John Key and Alan Bollard proved this week they are excellent at what they do. They are the short-term masters of our puny universe of an economy.

Key is a master tactician. He is planning for one result (a second election win) on one date (November 26) and he knows which levers to pull.

He knows consumers and voters, particularly those stressed urbanites with big mortgages and small petrol tanks, love low interest rates and a strong New Zealand dollar. It means they might be able to pay the bills, fill the petrol tank and still go on an overseas holiday.

So Key is happy to see the currency rise. He said as much again this week when challenged on the Government's "over-borrowing" and how that was driving up the currency.

He said the New Zealand Debt Management Office had pulled forward its borrowing to take advantage of keen foreign lenders. Key answered a question about a long-term problem by giving a short-term answer.

As a former currency trader his focus had to be on the next few minutes and days. Tactics are more important than strategy when trying to pick currency movement.

Unfortunately for New Zealand's future, we need some long-term strategy to build high-paid and interesting jobs that earn foreign exchange revenues so we can grow our wealth as a country.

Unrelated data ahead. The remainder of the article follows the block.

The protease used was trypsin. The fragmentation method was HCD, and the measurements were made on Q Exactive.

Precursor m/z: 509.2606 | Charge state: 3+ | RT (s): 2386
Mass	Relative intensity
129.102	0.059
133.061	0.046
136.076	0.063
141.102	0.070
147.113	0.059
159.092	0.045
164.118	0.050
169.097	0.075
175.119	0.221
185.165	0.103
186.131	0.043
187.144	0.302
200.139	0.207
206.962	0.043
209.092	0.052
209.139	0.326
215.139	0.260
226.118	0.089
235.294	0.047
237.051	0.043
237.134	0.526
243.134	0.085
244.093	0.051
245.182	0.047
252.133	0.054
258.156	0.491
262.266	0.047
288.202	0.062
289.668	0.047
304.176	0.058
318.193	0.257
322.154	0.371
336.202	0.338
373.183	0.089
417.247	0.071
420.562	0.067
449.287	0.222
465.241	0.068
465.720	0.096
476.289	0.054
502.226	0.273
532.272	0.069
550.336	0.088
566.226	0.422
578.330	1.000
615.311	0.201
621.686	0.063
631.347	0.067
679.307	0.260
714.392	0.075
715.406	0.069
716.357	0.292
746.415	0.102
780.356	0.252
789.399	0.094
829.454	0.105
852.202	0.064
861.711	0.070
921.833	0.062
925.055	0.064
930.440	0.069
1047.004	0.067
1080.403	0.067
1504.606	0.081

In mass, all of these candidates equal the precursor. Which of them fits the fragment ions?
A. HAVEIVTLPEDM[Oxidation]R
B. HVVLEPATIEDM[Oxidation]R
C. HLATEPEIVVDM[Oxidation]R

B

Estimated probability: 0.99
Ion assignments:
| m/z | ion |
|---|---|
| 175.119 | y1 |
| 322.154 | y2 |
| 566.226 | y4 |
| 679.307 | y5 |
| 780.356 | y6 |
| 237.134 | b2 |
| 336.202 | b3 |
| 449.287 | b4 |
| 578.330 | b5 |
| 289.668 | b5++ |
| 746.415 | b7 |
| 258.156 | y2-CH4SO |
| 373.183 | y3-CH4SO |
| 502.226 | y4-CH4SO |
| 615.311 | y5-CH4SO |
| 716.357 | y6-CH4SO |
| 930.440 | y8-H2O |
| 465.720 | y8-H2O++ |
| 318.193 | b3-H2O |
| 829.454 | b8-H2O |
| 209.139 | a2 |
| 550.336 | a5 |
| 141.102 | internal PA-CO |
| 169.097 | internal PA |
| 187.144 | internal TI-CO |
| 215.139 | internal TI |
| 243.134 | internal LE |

This requires a five or 10-year plan to encourage a higher national savings rate, more investment in high value-added export industries and a strategy to favour producers over consumers and savers over borrowers.

China and Singapore's leaders plan to build industries and jobs over decades.

They control exchange rates and savings rates, albeit through undemocratic means, but it works. It is a Confucian approach. Here, our currency is not controlled by officials. We have a laissez-faire approach.

The other master of our universe is Alan Bollard, who this week stuck to his line he was carrying out his orders specified in the Reserve Bank Act and his Policy Targets Agreement.

That means he uses the Official Cash Rate to target inflation at between 1 and 3 per cent over the next two to three years and ignores the exchange rate and employment.

Meanwhile, we keep borrowing and selling assets to support a lifestyle we can't afford and allow our currency to rise to a level that makes it impossible for any manufacturing exporter to invest for the long term.

We are choosing to live in the now instead of planning for the future. We are choosing consumerism over Confucianism.

bernard.hickey@interest.co.nz